Thursday, October 14, 2010

Definitive Proof That The NFL Is Boring As All Get-Out.

I've got one foot on the Redskins bandwagon, but I'm probably about 2 weeks away from tuning the NFL out altogether now that basketball season is nearly underway. As if you couldn't already tell, I never played football growing up and have no particular fondness for the football. It's a plodding, possession-oriented sport whose cultural relevance is exaggerated by the fact that teams only play 16 games per season. To me, it exists purely for watercooler convo, and to break the monotony between the end of the NBA summer league and the start of NBA preseason.

I've waxed poetic repeatedly here about why I think the NBA is the best sport, period. A recent study proved why MLB really sucked, and reminded me of a prior study that proved how much of a snoozefest the typical NFL game actually is.
Here's something even dedicated students of the game may not fully appreciate: There's very little actual football in a football game.

According to a Wall Street Journal study of four recent broadcasts, and similar estimates by researchers, the average amount of time the ball is in play on the field during an NFL game is about 11 minutes.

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In other words, if you tally up everything that happens between the time the ball is snapped and the play is whistled dead by the officials, there's barely enough time to prepare a hard-boiled egg. In fact, the average telecast devotes 56% more time to showing replays.

So what do the networks do with the other 174 minutes in a typical broadcast? Not surprisingly, commercials take up about an hour. As many as 75 minutes, or about 60% of the total air time, excluding commercials, is spent on shots of players huddling, standing at the line of scrimmage or just generally milling about between snaps.

Football—at least the American version—is the rare sport where it's common for the clock to run for long periods of time while nothing is happening. After a routine play is whistled dead, the clock will continue to run, even as the players are peeling themselves off the turf and limping back to their huddles. The team on offense has a maximum of 40 seconds after one play ends to snap the ball again. A regulation NFL game consists of four quarters of 15 minutes each, but because the typical play only lasts about four seconds, the ratio of inaction to action is approximately 10 to 1.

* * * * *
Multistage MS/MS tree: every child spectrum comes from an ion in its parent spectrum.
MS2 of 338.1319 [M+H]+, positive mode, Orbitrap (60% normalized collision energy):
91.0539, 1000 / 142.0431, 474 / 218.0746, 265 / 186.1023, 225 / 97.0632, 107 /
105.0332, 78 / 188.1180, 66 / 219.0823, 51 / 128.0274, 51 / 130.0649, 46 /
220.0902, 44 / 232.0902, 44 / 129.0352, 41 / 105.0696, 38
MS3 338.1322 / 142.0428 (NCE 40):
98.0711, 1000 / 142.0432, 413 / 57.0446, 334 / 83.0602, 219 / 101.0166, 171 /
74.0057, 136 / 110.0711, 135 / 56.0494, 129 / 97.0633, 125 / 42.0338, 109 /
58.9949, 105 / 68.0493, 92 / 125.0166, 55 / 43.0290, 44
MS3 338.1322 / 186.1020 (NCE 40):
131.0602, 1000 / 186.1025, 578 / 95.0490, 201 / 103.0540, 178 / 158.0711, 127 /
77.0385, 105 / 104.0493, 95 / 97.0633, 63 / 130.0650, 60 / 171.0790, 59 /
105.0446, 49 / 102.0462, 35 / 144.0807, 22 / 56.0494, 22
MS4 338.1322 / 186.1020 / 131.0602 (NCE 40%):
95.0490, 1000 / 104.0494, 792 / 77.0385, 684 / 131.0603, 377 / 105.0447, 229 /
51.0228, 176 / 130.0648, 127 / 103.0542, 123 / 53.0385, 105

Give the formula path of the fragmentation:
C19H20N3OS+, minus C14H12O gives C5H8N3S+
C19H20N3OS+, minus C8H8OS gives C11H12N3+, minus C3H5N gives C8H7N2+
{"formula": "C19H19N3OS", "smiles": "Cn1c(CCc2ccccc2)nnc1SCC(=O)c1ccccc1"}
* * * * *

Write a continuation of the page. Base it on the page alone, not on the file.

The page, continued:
The recent study I referenced above noted that the typical major league baseball game only has about 14 minutes of actual baseball. The NBA, well, it's gotta have at least 48 minutes of actual basketball because the clock stops during fouls or when the ball is dead. I'm sure these eggheads will find a way to insist that time spent dribbling up the court doesn't count, but that would be shortsighted. To be fair, you'd also have to count free throws as actual "basketball", even though the clock is stopped while they're attempted, so I'm willing to bet this number is closer to 60 minutes per NBA game. Which again, just goes to prove how much better a sport the NBA is by comparison.

Because seriously, in what other sport are you gonna see a 7-2 guy pull off something like this?

Javale McGee, by all accounts, is an average NBA player. He's barely even starting for his team, but even he can create a play-of-the-week candidate.

Before the resident NFL purists step in and says something about one-handed catches or perfect spirals, please. Hold the comments. You seen one, you seen em' all. How many NFL games are decided in the final seconds by anything other than a lousy field goal? Very few. How many NBA games are decided in the final moments? Most of em'.

Okay, I promised I wouldn't go knee deep in comparisons, so I'll step off now.

Question: Are you shocked to find out how little action exists in an NFL game? Knowing this, isn't the NBA 20 times more exciting by comparison?

11 Minutes of Action [WSJ]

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